How to Qualify a Sales Lead Correctly
What it means to qualify a sales lead: When the marketing team receives leads from their marketing efforts, they have no idea whether those leads are suitable for their business or not. Qualification starts the minute a lead is received and continues up until a sale is made.
Leads can switch from qualified to unqualified and vice versa at any point in the sales cycle and it’s up to the sales team to ask the right questions. But what makes a qualified or an unqualified lead?
A common system for scoring and qualifying a lead is called BANT. It stands for:
Does the lead have the budget to afford your solution?
Affordability is a common obstacle to sales. It’s important to ask the right questions to qualify or disqualify a prospect based on budget. This must be asked before you waste valuable time chasing down a sale.
Here are some of the right questions to ask:
- If this is the right solution for your needs, will funding be available to move it forward?
- What is your budget for this kind of project?
- How does the budget signoff process work?
- What are you currently spending on this issue?
Understanding what your lead can afford can help you decide right away about whether you will move them further along the sales cycle or disqualify them altogether.
If your prospect is currently using another product, what they spent on that product can be a good indication of their affordability. However, one must also note that people will try to push down the price as far as they can and use affordability as an excuse. If you ask the above four questions, you will almost always get the answers that you need to qualify a prospect based on budget.
Does the prospect have the decision-making authority for this purchase?
Oftentimes you will first start by talking to non-decision makers such as a department Manager or even a Team Leader. These people know they need your solution, but they must take it up with upper management for approval.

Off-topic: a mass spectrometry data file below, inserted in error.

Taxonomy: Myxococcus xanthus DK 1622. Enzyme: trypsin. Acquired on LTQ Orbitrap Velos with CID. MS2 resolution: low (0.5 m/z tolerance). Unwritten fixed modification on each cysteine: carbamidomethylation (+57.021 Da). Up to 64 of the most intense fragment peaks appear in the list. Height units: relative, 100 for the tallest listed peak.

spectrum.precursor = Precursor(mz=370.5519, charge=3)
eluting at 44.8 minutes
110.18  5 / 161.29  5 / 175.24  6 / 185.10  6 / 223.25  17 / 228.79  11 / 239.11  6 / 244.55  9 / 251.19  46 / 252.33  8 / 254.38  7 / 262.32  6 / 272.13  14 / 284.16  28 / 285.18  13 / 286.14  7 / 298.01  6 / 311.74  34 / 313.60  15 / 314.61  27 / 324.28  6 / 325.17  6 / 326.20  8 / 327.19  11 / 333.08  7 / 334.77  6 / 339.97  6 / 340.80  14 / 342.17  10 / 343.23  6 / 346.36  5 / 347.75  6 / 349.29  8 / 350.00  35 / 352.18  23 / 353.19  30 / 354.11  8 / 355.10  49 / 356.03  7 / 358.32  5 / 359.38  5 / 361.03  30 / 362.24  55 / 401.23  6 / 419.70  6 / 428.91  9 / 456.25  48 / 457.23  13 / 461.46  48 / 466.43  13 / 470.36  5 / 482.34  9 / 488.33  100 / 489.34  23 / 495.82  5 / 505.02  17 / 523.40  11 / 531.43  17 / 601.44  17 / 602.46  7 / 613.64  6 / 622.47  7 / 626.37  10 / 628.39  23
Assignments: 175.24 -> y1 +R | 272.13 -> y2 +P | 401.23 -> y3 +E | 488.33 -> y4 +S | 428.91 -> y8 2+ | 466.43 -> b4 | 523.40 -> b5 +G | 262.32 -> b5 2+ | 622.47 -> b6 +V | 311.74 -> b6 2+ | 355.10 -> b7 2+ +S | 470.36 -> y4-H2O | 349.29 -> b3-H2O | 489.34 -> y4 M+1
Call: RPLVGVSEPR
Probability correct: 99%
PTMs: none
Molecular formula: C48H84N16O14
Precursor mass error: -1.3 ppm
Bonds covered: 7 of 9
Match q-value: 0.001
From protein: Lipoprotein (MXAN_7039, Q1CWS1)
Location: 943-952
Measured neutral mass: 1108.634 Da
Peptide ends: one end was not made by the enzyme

There are many cases where everything goes well until the final meeting with executives and it all comes crashing down. Therefore, involving these key decision makers from the beginning will save you time.
Ask your current contact whether you can involve decision-makers in the first meeting. If they are too busy, at least send them a copy of your proposal.
What is the prospect’s business need?
Need is the biggest driver of sales. Does your prospect actually need your solution or is it something they can live without? The greater the need, the higher the motivation for purchase.
Now, we must say that a need can be created. Sometimes a prospect doesn’t know they need something until you point out its value.
The key word being value. To qualify based on need, find out how much value your prospect puts on a solution such as yours.
A good question to ask is:
- What does it mean to you if the issue was solved? What are the consequences if it goes unresolved?
In what timeframe will the prospect be implementing a solution?
It can save you a lot of time chasing down a prospect if you know their timeframe. They may be interested in your product but only plan on purchasing in the future. For them, meeting with you is an information gathering opportunity, but for you, it’s time wasting.
This also ties in with the “Need” factor. If a prospect truly needs your solution, they can push the purchase closer. It’s up to you as a salesperson to make them see that.
Ask the right questions:
- When do you see yourself purchasing the solution?
- How will it impact your business if you wait another year or two?
- Do you agree that you need this solution by x date?
Qualifying prospects can be time-consuming and costly. That’s why we offer lead qualification as part of our offering.
Here are other things we do for you:
- Source leads for your business
- Qualify those leads
- Cultivate and nurture those leads
- Give you sales-ready leads
Click here to learn more.